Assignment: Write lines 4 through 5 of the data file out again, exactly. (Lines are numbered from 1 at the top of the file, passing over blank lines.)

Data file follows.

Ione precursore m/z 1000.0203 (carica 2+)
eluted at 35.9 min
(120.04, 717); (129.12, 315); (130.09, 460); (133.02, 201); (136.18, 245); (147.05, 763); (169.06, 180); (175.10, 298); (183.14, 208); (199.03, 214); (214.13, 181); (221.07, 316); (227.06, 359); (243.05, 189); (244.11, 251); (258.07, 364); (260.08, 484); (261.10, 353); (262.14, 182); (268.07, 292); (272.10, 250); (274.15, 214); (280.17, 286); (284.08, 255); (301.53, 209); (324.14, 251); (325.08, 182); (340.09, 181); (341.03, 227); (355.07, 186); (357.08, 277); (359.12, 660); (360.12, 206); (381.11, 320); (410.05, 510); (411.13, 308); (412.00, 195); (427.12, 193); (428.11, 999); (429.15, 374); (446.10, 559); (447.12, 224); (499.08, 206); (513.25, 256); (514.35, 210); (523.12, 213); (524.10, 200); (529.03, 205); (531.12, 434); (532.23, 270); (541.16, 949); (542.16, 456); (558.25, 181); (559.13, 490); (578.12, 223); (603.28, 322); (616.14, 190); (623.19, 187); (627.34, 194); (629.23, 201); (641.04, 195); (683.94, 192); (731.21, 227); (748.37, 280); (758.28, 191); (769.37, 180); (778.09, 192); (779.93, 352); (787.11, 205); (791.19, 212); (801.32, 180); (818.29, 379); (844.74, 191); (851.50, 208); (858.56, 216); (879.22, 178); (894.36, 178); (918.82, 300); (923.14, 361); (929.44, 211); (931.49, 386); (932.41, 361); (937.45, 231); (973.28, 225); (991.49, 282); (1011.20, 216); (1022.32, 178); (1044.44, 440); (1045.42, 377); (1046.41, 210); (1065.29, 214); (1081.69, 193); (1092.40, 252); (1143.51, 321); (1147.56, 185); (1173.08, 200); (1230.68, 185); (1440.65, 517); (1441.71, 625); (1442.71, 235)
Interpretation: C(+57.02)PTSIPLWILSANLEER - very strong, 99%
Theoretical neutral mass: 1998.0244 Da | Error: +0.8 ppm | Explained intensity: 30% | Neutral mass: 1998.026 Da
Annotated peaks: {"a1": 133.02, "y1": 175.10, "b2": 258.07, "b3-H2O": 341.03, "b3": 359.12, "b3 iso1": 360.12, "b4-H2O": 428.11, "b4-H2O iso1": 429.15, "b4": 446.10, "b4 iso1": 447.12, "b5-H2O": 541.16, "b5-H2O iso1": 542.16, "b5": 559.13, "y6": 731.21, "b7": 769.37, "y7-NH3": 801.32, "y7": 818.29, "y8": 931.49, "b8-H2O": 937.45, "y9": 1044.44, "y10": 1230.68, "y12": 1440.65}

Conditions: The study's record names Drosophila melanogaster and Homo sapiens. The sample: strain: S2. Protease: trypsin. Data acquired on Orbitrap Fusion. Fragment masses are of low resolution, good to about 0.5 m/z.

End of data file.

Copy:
Interpretation: C(+57.02)PTSIPLWILSANLEER - very strong, 99%
Theoretical neutral mass: 1998.0244 Da | Error: +0.8 ppm | Explained intensity: 30% | Neutral mass: 1998.026 Da